I have spent years wondering about Isla de Lobos, from where I live in Lanzarote. Having now seen all of the seven Canary Islands, I hadn’t been to this islet, which is one of the closest of all. How different could it be?
A short break in Fuerteventura gave us the perfect opportunity to check it out.
The island’s name is derived from the sea lions that were its main inhabitants, but they were almost entirely wiped out by sailors and colonists some 500 years ago, for their meat, skins and fat.
Isla de Lobos covers only 4.5 sq. km, lies just 3 km from Corralejo in Fuerteventura and 8km from Playa Blanca in Lanzarote. Getting to Lobos from Corralejo is surprisingly easy. There are numerous water taxi companies offering day trips from a line of kiosks on the harbourfront. The price for adults is 15€, with a 20% discount for residents. Private charters are available from Lanzarote, though they are usually packages that include food, drink, activities, etc and are more highly priced.
It’s essential to take everything else you need as there are no shops on Lobos. Take at least 1 L of water per person. There is no shade on the island so take lots of sun protection, a hat and an umbrella if you planning a day on the beach. Remember to pack a snorkel too, so you can discover its underwater paradise.
If you’re thinking of completing the 12.8 km trail around the island as I was, then wear a good pair of walking shoes or mountain boots, with flip-flops in your bag for later. To see the whole island takes between three to four hours, so go as early as possible to avoid the hotter afternoon sun.
After a short wait at the harbour, we were soon speeding across the shallow (max. 30 m deep) Bocayna Strait. I loved the adrenaline rush of the water taxi experience, though it may not be such a good idea for those with a back problem. The boat rises up and down as it coasts over the waves, which I imagine would be more intense with larger swells.
The larger ferry operators also run trips on larger boats, which is an alternative for those who would rather a calmer crossing. The price is the same, and the journey takes around 15 minutes.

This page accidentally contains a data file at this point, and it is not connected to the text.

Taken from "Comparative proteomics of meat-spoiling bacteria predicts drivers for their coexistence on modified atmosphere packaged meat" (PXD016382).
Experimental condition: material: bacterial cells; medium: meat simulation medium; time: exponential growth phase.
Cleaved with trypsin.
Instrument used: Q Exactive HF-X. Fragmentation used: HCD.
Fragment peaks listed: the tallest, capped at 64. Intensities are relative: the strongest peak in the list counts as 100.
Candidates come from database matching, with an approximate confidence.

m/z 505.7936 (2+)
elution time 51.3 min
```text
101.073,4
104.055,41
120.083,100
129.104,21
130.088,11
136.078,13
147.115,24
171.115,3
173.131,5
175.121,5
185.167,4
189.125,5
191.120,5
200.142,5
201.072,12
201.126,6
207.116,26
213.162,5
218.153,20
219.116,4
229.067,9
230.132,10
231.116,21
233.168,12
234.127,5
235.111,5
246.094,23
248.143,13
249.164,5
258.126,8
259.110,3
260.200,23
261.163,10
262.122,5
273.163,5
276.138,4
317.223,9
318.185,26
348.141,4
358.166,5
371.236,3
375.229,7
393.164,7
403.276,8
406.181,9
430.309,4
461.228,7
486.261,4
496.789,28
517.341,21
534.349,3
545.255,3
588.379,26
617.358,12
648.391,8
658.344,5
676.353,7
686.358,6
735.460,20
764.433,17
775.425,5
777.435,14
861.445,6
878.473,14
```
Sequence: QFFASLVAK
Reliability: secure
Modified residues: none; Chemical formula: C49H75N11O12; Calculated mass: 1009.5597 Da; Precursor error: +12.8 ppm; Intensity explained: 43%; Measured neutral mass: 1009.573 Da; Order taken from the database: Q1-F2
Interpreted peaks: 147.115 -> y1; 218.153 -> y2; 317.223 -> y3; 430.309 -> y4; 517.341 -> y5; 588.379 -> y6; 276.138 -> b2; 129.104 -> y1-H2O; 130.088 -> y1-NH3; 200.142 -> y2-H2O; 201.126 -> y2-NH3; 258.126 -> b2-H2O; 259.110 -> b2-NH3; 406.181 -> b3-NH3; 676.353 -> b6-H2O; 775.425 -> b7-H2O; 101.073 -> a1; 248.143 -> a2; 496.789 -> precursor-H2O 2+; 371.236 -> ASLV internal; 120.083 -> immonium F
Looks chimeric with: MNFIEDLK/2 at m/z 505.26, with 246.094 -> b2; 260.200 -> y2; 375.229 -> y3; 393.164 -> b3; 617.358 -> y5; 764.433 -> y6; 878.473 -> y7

The water taxi took less than four minutes to reach the gorgeous turquoise waters that surround the island. They were so tempting, I had to stop myself from jumping overboard right then!
Slowly the boat pulled into the harbour and we disembarked onto the jetty. There is only one place to eat on Lobos, so you either bring your own packed lunch, or book into the island’s only restaurant – Chiringuito Antoñito - as soon as you arrive.
The restaurant is the first thing you see as you get off the boat. You can choose from paella or fresh fish, which comes with Canarian potatoes, mojo and bread. We had left it a bit late, arriving at 11.30 on a summer’s day, and there were no bookings available for the rest of the day. Thankfully, we were kindly offered a take-away option.
There are two possible routes out of El Puertito: the left track leads you past Playa de la Concha and eventually to Montaña de la Cadera; the right-hand track leads you towards the lighthouse, El Faro de Martiño. We decided to climb the mountain first, and see the lighthouse afterwards.
On leaving El Puertito you can see a number of small rustic houses which are used by local fisherman over the weekends. There’s a small hill just past the restaurant which gives you a lovely view of the area from above.
Take note of the recycling bins provided just outside El Puertito. Keep hold of any rubbish you may produce and take it here before leaving the island.